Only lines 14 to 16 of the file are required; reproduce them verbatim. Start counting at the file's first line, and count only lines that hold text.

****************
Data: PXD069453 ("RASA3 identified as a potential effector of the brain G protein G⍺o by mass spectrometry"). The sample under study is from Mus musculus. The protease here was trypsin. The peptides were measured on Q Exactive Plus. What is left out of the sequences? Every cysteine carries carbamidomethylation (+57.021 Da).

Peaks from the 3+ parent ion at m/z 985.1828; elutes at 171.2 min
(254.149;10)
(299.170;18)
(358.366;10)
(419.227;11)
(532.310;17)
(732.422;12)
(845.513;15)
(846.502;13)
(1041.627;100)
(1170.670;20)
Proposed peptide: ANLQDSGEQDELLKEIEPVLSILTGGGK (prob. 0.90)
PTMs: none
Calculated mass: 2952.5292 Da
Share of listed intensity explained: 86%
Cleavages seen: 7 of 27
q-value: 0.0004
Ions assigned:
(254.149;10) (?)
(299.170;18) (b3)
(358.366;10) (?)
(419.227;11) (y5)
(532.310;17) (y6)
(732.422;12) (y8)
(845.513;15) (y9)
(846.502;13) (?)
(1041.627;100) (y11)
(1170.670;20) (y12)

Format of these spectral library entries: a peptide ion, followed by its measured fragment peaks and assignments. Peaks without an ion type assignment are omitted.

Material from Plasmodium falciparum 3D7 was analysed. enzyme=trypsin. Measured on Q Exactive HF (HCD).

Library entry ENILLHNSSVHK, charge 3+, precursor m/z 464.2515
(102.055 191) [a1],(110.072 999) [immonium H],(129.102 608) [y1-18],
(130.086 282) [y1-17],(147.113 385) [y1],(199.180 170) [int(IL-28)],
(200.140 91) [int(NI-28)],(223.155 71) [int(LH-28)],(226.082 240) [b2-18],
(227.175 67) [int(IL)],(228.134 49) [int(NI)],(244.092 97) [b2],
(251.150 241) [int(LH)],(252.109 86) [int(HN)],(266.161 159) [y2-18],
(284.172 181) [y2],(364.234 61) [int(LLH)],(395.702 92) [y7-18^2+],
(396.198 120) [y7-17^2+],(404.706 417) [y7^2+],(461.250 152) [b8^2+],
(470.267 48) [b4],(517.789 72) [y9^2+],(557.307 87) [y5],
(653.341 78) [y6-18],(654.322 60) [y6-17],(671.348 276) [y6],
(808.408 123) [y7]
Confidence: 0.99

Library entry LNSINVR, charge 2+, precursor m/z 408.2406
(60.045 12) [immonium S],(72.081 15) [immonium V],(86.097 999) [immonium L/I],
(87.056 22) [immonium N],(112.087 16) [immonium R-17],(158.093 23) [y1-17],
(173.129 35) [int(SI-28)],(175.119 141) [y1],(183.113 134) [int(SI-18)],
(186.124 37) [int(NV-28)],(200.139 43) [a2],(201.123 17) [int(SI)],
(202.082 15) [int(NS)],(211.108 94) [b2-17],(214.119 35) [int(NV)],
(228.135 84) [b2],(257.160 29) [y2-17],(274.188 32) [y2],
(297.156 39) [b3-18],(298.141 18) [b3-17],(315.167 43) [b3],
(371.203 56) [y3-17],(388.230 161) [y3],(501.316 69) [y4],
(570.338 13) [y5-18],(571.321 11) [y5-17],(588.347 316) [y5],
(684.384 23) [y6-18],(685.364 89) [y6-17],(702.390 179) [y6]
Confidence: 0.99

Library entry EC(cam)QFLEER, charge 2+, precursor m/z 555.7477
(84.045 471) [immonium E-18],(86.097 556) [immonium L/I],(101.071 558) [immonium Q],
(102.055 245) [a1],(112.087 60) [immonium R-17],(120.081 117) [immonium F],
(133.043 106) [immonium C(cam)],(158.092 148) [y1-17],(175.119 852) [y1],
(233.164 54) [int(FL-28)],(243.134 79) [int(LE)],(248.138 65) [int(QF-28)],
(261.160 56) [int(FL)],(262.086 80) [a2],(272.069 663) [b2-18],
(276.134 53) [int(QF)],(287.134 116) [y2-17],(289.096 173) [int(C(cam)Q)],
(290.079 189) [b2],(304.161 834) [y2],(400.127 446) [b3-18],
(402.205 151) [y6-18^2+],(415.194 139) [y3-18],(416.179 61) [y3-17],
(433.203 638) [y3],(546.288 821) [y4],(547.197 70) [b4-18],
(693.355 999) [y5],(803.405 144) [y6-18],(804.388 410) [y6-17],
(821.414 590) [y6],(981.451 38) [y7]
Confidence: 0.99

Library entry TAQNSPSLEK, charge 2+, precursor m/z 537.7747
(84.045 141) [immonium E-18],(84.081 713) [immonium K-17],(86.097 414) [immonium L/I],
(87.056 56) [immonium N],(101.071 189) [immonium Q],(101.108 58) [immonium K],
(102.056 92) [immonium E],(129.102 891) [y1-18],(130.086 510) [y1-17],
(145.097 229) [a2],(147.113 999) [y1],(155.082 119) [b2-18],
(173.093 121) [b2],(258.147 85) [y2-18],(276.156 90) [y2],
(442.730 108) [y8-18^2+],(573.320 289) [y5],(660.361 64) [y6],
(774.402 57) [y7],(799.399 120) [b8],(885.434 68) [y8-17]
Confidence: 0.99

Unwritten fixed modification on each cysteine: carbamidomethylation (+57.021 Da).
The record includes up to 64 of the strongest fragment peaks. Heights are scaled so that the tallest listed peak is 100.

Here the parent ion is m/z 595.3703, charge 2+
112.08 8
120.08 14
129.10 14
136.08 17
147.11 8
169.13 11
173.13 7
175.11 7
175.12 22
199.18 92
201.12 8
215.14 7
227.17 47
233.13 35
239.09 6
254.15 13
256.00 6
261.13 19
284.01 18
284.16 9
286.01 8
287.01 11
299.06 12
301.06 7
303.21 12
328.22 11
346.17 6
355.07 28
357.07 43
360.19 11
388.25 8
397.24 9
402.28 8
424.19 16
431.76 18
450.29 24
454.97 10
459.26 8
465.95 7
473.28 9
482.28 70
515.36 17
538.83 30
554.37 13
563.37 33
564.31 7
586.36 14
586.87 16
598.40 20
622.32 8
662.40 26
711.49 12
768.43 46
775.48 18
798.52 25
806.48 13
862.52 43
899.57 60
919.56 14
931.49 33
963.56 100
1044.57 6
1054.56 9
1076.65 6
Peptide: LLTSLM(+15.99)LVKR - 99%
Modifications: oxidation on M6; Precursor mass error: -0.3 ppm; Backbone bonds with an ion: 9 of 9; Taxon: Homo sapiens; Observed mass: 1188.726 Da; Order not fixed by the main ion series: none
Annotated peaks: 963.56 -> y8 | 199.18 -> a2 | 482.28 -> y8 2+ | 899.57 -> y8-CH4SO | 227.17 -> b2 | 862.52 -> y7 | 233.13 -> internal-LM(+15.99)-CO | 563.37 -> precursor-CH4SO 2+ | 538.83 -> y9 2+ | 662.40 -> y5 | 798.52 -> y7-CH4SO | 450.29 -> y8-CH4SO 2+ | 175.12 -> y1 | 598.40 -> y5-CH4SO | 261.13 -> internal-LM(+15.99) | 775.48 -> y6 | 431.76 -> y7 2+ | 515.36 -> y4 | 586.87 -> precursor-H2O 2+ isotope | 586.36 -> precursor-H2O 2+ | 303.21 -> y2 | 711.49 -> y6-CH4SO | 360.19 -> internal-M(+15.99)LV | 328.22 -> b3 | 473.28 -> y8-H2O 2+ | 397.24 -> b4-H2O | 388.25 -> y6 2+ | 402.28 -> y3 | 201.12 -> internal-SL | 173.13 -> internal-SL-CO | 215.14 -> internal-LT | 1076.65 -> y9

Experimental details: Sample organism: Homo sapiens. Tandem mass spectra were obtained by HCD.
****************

PTMs: none
Calculated mass: 2952.5292 Da
Share of listed intensity explained: 86%